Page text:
Traders are pricing in a U.S. inflation rate heading for 8.6% through March and April — before Federal Reserve officials even get a chance to deliver a possible 50 basis point rate hike in May.
Derivatives-like instruments known as fixings imply that the headline, year-over-year consumer-price gain for March and April will be 8.6%, up from a 40-year high of 7.9% in February. Only the March reading will be available to Fed officials by the time of their May 3-4 meeting; April’s data isn’t set to be released until the following week.
From a timing standpoint, that puts policy makers in a tough spot. Now that Fed Chairman Jerome Powell has come around this week to entertaining the idea of a half-point hike as soon as May, inflation expectations may be turning entrenched. The 10-year break-even rate, which reflects investors’ inflation outlook, hit a record high of 3.03% on Thursday, while the 5-year break-even also hit a record earlier in the day. And inflation swaps, another measure of where investors see inflation heading, are soaring on a one-year, forward-looking basis. All this comes after a measure of the public’s near-term inflation expectations hit its own record again last month.
“The problem in the Fed’s hands is less about the economy, and more about psychology: Society has no problem raising prices,” said Gang Hu, a TIPS trader with New York hedge fund WinShore Capital Partners. “So I personally think the Fed has missed an opportunity earlier this month to do a shock-and-awe move to the inflation psychology of society.”
The Fed last week delivered its first rate hike in four years, raising the fed-funds rate by 25 basis points.
“Unfortunately, this might have been the time that the market and society needed a shock-and-awe showing the Fed is still very focused on holding inflation down,” Hu said via phone Thursday. “To hike rates by 25 basis points, with no quantitative tightening, has almost put fuel on the fire. Main Street is saying, `We can raise prices however we want to, without regard to competition.’ So far, it is right.”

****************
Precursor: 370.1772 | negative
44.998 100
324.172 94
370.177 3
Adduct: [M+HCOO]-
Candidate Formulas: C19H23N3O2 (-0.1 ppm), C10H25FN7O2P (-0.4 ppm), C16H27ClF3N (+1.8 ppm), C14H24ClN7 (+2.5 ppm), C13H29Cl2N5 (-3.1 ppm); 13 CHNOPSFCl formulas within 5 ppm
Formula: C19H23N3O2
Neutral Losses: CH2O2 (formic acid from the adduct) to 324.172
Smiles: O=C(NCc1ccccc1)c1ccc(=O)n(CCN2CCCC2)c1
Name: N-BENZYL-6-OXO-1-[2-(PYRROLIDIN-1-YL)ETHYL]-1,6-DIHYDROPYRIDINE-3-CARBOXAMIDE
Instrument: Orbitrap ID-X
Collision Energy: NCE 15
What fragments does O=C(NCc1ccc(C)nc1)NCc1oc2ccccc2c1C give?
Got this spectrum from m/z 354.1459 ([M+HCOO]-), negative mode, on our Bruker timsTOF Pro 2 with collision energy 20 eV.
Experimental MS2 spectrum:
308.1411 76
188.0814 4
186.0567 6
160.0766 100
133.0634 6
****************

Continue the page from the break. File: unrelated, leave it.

The table below reflects current expectations for annual headline CPI readings to remain between 7% and 8% all the way through October; that’s a longer stretch of 7%-plus readings than had been expected only three weeks ago.
Here’s how the table looked on March 3, before the Fed’s March 16 decision to hike rates by a quarter point:
Based on inflation swaps alone, “the market is saying is that inflation is likely to stay well above where Fed’s forecasts are for it to be next year,” said Michael Pond, head of global inflation-linked research at Barclays. “If the market is right, the Fed probably has to be more aggressive than what it has already signaled.”
Fortunately for policy makers, the shift in inflation expectations that may be under way hasn’t strongly impacted the medium-term outlook, and that’s one consideration that may matter most, he says. One of the central bank’s favorite gauges of the inflation outlook, known as the 5-year, 5-year forward break-even inflation rate, was still hovering in the vicinity of 2.3% as of Wednesday.
That measure suggests that “the market believes the Fed still has credibility and, over time, will be able to achieve its 2% inflation goal,” Pond said via phone Thursday. “As long as the market and consumers generally believe inflation will come down, then the Fed can have a little bit of patience. But eventually the market may lose faith in the Fed if it leaves inflation high for too long.”
On Thursday, Treasury yields moved mostly higher, with the 10-year rate
hovering around 2.3%, as major U.S. stock indexes
edged higher in afternoon trading.